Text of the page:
Tag Archives: Law Librarians

AALL Announces Legal Research Competency Principles and Standards

“The American Association of Law Libraries (AALL) has launched
an online information center dedicated to promoting its Principles and Standards for Legal Research Competency within the legal profession. The information center provides access to the principles and standards; implementation and best practice ideas; and information on upcoming programs on using the standards.” (via AALL)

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AALL Issues Request for Law Library Value Report Proposals

“The American Association of Law Libraries (AALL) today issued
a request for proposal to commission a research-based report on the important role law libraries play in today’s legal community. When complete, the report should offer law librarians and the institutions and businesses they serve important metrics that can help them calculate the return on investment law libraries provide.” (via
AALL)“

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Law Librarians Survey: The New Normal

“By now, its a phrase that law firm library directors likely hear in their sleep. “Do more with less” was a mantra through the recession; it guided library strategies and triggered cuts to staff, collections, and physical space. But now its become more than just a motto—its standard operating procedure in a fledgling, uneven recovery. The American Lawyers 12th annual Law Librarian Survey finds that, financial uptick not- withstanding, the pressure to contain costs continues, clients are even more reluctant to pay for research than they were a year ago, and negotiations with vendors—never exactly a festive occasion—are still often contentious.” (via American Lawyer)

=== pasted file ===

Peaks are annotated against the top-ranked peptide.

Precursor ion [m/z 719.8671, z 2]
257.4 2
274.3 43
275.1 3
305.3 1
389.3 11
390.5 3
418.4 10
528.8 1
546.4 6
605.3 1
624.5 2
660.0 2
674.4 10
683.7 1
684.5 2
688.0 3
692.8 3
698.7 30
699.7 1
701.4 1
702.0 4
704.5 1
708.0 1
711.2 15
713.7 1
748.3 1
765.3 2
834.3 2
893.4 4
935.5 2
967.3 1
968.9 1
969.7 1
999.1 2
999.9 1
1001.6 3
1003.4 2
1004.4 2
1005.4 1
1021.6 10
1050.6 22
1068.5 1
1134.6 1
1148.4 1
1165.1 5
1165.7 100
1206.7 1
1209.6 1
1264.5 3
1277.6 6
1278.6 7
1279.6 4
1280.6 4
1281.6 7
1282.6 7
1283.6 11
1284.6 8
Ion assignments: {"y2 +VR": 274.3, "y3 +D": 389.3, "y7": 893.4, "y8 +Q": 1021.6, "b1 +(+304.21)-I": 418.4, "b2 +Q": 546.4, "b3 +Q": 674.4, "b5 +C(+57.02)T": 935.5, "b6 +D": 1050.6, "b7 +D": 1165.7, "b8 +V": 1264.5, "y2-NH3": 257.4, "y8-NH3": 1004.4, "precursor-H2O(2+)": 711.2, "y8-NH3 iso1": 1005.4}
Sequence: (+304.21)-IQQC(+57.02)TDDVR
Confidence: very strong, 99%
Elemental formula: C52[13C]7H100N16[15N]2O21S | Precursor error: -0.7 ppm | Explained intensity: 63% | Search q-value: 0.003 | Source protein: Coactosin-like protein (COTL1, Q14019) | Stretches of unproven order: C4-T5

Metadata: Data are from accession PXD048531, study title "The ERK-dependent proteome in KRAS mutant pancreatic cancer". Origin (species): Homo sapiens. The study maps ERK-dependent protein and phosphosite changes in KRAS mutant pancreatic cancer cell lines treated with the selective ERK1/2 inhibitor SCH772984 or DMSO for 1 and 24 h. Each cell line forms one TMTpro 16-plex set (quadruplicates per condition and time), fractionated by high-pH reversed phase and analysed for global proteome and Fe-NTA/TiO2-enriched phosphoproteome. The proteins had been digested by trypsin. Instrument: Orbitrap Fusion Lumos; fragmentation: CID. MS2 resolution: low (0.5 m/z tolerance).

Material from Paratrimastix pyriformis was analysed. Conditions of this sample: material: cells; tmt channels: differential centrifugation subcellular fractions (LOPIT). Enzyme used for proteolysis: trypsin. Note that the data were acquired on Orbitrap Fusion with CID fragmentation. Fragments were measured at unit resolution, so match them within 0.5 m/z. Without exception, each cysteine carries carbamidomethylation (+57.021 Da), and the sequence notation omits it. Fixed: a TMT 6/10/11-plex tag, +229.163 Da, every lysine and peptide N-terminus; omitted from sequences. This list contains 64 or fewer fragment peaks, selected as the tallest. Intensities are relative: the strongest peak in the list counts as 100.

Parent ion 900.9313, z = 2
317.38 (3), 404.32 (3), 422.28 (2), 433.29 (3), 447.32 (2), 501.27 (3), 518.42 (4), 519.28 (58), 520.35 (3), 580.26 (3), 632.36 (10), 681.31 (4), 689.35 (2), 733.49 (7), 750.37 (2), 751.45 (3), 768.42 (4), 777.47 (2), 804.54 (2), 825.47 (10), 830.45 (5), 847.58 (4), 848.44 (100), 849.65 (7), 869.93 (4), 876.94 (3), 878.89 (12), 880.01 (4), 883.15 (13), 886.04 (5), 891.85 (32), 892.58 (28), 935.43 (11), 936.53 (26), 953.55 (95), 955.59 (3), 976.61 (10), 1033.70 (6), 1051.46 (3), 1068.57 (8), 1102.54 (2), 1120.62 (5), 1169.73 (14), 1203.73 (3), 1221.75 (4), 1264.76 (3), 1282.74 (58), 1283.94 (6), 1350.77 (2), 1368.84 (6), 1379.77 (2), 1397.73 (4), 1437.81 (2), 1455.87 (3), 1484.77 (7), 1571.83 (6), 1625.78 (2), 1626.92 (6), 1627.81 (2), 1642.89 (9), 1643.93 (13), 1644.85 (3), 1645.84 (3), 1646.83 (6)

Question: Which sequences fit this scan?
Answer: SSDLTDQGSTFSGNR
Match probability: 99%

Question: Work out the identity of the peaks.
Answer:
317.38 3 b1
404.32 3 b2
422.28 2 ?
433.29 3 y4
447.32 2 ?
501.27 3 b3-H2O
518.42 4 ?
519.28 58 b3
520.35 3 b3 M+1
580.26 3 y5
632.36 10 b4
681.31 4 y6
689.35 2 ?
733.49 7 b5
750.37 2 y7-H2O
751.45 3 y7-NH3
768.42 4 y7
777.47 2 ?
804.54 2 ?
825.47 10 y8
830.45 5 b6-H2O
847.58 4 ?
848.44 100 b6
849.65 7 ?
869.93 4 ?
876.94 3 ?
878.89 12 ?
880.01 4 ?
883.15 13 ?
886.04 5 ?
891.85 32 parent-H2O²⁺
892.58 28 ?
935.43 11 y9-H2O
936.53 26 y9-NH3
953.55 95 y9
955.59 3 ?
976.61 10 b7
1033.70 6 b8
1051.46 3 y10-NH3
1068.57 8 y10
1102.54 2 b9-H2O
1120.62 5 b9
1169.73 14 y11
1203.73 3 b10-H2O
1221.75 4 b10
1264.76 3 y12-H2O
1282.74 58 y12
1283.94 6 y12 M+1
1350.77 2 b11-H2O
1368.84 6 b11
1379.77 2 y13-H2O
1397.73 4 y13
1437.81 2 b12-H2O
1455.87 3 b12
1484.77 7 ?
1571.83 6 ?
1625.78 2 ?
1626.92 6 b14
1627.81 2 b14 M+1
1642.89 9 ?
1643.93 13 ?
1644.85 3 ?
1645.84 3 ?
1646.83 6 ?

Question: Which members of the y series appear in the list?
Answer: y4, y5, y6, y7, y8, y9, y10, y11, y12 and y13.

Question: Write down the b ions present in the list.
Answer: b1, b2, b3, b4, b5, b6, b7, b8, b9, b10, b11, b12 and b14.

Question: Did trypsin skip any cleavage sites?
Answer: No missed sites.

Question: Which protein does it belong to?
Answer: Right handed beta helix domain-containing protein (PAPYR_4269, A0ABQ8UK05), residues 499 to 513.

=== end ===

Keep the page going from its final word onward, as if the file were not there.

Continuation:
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Redesign Research

“Of all the lingering effects of the recent recession on the legal industry, none has been so dramatic as client demand for efficiencies. Headcounts are down, and the billable hour model is under attack as alternative fee arrangements become more common. With fewer lawyers, some routine tasks are being assigned to non-lawyers. As a consequence, law firms must operate more leanly. So, where does that leave law librarians? I suggest that legal information professionals are a valuable resource who can support many knowledge management initiatives that directly benefit not only the practice of law, but equally important, the business of law.” (via Law.com)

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Law Librarians at the Front Lines of Change

“In the June edition of Law Technology Now, host Monica Bay, an attorney and Editor-in-Chief of ALM’s Law Technology News invites her American Association of Law Libraries (AALL) co-presenters, Steven Lastres and D. Casey Flaherty to chat about the recent and upcoming changes in technology affecting law librarians and legal research. Bay, Lastres, and Flaherty will be presenting at AALL’s annual conference this month in Seattle. Learn how librarians are leading the charge for faster, better, and cheaper legal services!” (via Legal Talk Network)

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Librarians, BigLaw and the Information Revolution